This reminds me of a concept in anatomy. Some tubes in the body like the intestines and the vagina are called virtual spaces. They are only open if something is in them. Otherwise their walls lie next to each other closing the space. As soon as they begin to be filled the potential space opens up and assumes its open position. Capitalist governments are the same. As long as everyone is obediently reified, there is no need for fascism. It would only betray the reality of the situation. When enough people start to openly disobey, the state opens up its fascist options. This is what I call virtual fascism.
Cristoff did everything in his power to keep Truman obedient. Including almost killing him. Truman had to transcend his fear in order to sail across the ocean of reification and unveil the truth. He risked his life for liberation.
What started Truman's voyage to unveil the truth? What was the spark of his de-reification?
Desire. Truman and Lauren/Sylvia, the extra, connected to each other through their eyes. While Truman's appointed air-head wife-to-be and his purposefully inane school buddy tried their best to distract them, Truman and Lauren had a moment of authentic communication. He came to desire her. He pursued this desire and she told him the truth that he was on television. Predictably Cristoff had her labeled schizophrenic. Niccol is so right on with this point. Our deepest desires and truths usually end up as diagnosis in the DSM-IV (the psychiatric diagnostic manual).
Desire is a revolutionary force. It is the antithesis of and therefore the antidote to reification. The system is always trying to distract us from our desire because desire points to the way toward liberation. Truman kept trying to get to Fiji to see Lauren. This opened the path to his unwittingly challenging the system of his bondage. It resulted in the unveiling of the reality of oppression-the first and most critical step in the process of de-reification. Awareness.
Unveiling the truth of our bondage is gut wrenching. Not just the attempt to do it but especially the moment of enlightenment. Just like Truman, we too will pound the walls that have kept us encased in this system of accumulation of profit and destruction of humans. We have to realize that they don't have a camera in our head. We can think for ourselves and stop acting the capitalist's script. Just like Truman we can find the Exit door and step off the stage. Step out of the factory of capitalism. Exit the office of reification and begin to truly live life.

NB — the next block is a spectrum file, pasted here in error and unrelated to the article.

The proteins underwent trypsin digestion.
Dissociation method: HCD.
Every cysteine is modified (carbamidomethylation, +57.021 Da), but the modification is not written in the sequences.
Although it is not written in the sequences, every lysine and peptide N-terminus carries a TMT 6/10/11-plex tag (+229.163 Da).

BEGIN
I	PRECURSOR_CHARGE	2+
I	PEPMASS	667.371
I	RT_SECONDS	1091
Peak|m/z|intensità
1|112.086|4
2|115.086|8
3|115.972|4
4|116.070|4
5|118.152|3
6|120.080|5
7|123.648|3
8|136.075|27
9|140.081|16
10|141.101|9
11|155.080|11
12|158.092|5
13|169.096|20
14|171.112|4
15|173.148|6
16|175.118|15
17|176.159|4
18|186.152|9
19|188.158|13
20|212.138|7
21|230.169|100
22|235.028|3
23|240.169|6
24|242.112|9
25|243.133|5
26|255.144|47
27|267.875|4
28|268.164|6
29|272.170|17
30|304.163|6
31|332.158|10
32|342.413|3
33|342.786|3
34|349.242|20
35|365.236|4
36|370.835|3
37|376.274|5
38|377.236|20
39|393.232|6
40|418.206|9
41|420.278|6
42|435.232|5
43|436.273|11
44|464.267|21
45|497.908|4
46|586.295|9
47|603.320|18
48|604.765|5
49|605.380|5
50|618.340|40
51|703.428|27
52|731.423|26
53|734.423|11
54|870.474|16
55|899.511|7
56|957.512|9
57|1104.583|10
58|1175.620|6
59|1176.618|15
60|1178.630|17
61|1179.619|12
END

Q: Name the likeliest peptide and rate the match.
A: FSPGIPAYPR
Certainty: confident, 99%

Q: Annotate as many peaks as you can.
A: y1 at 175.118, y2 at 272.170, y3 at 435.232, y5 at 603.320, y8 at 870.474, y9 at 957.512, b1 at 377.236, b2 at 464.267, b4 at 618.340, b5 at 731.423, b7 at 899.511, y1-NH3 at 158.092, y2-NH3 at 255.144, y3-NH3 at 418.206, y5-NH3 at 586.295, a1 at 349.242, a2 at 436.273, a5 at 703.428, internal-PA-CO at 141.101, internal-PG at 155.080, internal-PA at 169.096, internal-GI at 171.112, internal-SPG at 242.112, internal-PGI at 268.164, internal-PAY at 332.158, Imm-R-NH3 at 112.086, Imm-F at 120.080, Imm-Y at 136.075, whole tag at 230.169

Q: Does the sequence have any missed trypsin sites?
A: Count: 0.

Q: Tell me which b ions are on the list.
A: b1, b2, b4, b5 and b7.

But the piece's claim that the system is based on violence is, I believe, too strongly stated, at least as it applies to the United States and similar nations. I believe the implication, indirect as it is, that the use of force may be one appropriate response is off the mark for at least three reasons. First, we can solve these problems using the tools of democracy. Second, violent revolution can only be justified against entrenched dictatorships in which it is the only recourse. And third, violence would bring a calamity far worse than living in a society in which the rich and powerful use money and media for their own benefit.
The system has much that is bad but I don't believe it is as extreme as the author believes. And it is better than virtually everything that has come before it, which suggests that we can and very likely will progress beyond it.
I believe it is correct to say that if you challenge the system, you will get various kinds of responses that are, to put it nicely, undemocratic. But if enough people put on pressure, the system will change. The governing classes in this society take advantage of their position only because the American people let them. Underneath the "fascist core" is a democratic core.
Readers may also want to look at an essay on this site that suggests America is a virtual oligarchy, and an essay on the movie, The Electric Horseman. Responses from the author and others are invited.